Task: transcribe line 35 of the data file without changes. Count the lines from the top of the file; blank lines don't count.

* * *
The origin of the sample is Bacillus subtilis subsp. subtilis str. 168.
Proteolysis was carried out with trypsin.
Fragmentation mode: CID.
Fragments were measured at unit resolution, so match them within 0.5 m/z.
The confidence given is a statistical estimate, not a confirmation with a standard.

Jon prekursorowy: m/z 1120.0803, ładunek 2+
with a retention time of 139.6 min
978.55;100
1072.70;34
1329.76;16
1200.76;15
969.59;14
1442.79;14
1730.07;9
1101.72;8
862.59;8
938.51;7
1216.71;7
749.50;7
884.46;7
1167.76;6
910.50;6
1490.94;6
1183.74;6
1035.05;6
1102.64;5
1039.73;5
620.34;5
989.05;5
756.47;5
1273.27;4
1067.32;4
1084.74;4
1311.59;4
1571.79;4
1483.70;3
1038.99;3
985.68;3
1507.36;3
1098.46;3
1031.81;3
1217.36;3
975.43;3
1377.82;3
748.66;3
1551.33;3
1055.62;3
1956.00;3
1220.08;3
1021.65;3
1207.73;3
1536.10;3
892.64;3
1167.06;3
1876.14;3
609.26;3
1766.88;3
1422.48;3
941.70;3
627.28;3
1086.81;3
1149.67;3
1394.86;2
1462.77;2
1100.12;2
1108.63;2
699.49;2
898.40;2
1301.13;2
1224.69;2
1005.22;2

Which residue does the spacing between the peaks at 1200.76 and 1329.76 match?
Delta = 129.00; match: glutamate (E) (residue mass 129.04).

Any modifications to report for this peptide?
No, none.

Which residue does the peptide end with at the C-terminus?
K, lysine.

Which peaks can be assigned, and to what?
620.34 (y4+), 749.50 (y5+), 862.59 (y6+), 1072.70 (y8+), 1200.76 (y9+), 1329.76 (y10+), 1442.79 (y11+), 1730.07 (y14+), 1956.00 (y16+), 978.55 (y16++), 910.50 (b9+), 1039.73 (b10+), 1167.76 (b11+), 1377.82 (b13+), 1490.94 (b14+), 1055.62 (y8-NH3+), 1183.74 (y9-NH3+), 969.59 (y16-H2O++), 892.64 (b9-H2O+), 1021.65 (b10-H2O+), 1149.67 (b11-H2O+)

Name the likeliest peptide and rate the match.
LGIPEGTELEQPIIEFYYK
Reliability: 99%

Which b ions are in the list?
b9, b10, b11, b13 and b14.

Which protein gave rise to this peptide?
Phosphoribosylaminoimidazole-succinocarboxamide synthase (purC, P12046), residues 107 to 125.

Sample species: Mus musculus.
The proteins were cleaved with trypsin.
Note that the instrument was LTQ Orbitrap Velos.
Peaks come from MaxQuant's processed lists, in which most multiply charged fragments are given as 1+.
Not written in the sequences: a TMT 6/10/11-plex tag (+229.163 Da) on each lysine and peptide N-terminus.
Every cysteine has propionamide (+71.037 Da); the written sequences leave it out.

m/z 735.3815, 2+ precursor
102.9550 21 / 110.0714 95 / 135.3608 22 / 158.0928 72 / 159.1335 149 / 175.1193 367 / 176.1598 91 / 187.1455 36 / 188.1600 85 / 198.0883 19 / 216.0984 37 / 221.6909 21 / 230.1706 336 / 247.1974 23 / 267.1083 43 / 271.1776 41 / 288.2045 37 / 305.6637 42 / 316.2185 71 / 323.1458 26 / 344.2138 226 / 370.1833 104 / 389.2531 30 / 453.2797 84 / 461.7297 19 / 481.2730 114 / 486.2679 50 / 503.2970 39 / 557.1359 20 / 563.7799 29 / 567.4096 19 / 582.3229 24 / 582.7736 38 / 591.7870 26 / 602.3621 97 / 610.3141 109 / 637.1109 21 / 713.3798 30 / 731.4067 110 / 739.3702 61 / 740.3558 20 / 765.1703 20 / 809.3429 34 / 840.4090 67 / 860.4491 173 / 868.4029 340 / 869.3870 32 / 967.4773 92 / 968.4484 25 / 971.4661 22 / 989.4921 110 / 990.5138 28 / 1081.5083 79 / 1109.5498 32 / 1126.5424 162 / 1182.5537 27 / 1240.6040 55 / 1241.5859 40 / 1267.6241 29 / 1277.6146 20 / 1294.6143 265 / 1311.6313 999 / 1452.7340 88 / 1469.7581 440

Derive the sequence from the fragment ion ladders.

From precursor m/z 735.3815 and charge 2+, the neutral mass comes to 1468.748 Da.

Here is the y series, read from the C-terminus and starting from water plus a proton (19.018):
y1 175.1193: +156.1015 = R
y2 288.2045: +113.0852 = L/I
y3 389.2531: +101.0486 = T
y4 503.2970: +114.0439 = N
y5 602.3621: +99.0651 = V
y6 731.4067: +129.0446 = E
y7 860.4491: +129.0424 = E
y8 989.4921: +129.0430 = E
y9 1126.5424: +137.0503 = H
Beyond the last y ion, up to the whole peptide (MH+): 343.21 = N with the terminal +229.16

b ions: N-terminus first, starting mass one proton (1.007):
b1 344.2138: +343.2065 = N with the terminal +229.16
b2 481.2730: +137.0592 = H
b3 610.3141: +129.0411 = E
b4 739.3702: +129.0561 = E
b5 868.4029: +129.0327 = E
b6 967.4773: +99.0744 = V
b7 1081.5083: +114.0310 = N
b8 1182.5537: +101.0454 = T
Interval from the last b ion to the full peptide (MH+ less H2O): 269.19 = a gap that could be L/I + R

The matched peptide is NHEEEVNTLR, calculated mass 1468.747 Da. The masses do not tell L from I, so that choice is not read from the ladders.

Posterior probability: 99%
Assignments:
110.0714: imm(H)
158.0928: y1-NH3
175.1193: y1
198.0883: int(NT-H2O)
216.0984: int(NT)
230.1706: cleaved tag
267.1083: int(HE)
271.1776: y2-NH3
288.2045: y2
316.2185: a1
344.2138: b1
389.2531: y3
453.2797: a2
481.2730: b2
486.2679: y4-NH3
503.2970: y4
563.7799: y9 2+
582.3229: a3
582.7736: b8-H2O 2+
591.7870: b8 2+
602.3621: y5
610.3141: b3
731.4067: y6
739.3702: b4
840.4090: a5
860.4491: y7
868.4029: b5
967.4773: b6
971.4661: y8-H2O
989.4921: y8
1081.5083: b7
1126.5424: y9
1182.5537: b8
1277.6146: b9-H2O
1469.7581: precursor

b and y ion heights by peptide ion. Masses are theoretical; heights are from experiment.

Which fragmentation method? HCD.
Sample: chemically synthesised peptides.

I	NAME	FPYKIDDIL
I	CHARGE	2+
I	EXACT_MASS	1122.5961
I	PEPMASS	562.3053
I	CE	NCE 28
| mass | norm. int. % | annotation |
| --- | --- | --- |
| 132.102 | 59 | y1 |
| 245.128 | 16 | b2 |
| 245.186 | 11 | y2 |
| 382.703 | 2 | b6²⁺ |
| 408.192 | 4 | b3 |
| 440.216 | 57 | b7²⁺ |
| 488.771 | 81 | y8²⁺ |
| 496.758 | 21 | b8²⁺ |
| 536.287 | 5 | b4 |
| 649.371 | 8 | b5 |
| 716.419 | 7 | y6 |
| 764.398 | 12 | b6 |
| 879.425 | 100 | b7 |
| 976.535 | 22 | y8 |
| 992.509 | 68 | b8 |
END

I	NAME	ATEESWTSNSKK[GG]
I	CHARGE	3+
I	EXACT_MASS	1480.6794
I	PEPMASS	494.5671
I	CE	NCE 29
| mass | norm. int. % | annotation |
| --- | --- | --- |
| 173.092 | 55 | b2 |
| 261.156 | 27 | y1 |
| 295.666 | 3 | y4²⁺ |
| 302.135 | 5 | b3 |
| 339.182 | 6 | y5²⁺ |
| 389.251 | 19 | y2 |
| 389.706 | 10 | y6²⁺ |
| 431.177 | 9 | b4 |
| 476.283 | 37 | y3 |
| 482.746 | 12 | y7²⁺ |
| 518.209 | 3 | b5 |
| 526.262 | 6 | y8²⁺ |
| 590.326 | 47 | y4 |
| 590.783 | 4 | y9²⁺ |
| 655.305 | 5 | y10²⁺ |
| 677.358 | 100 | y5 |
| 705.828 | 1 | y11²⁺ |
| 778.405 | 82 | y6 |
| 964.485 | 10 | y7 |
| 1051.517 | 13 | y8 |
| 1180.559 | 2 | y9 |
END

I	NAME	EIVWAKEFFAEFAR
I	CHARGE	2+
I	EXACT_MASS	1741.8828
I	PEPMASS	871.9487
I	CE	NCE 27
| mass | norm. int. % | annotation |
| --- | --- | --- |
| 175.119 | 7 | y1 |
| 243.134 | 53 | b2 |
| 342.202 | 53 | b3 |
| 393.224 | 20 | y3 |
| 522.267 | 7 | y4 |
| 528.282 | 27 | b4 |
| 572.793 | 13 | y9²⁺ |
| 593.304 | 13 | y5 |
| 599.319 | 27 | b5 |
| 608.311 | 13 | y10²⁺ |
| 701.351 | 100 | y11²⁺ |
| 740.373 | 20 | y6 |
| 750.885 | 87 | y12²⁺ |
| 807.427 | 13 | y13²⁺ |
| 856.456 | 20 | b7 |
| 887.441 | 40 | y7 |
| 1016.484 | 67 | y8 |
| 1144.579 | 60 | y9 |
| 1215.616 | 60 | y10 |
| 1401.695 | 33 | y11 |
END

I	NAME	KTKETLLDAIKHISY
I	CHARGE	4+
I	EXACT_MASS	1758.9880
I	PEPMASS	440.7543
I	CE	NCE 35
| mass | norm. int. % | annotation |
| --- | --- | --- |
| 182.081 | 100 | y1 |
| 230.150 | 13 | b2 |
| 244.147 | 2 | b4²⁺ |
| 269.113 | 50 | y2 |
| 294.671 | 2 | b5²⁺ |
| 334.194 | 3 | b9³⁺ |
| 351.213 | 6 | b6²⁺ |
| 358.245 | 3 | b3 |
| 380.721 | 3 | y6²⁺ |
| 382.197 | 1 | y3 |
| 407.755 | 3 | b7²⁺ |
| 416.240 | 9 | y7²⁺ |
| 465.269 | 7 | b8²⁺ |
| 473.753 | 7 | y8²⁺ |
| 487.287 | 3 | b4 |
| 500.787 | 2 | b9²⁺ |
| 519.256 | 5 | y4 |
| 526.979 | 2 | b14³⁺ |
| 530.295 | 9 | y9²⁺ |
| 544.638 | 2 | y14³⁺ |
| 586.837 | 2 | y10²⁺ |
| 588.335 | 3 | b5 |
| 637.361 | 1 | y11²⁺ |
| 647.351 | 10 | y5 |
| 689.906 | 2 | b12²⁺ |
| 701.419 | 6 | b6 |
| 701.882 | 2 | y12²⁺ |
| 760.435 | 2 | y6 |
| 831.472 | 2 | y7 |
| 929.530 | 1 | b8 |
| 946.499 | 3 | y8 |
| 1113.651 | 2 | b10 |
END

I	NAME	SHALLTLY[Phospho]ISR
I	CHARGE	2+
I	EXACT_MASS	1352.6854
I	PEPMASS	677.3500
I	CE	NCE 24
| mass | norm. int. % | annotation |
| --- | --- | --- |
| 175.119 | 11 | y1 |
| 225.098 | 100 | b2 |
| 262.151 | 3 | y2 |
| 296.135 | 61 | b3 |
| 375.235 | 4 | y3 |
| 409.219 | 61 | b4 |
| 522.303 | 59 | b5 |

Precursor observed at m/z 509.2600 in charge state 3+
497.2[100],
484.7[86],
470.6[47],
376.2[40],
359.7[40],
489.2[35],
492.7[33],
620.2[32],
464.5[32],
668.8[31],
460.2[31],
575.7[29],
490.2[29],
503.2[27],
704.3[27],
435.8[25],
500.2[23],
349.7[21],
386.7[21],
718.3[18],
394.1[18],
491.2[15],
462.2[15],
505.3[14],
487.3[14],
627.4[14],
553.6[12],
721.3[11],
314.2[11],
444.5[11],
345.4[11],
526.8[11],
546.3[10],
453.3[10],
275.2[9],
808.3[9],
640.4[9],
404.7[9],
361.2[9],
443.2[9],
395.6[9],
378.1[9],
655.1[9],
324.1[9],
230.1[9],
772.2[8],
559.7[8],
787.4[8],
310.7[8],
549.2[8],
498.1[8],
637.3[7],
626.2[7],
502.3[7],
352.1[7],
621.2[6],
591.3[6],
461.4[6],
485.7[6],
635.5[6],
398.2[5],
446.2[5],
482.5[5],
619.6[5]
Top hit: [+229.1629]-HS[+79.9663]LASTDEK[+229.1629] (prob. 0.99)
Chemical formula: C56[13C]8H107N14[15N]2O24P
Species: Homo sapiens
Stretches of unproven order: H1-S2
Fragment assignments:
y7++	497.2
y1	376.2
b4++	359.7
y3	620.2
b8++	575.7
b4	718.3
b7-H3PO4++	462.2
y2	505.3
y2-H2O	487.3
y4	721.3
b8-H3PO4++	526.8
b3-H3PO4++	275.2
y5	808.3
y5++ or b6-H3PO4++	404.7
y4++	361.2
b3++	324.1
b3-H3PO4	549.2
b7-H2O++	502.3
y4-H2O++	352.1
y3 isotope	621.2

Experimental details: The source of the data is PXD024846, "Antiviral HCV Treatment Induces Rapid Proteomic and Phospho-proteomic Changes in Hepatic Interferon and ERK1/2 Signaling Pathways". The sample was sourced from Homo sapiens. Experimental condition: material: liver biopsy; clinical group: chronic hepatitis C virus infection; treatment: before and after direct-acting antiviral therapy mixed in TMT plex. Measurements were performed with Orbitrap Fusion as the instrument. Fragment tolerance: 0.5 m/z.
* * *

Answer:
1571.79;4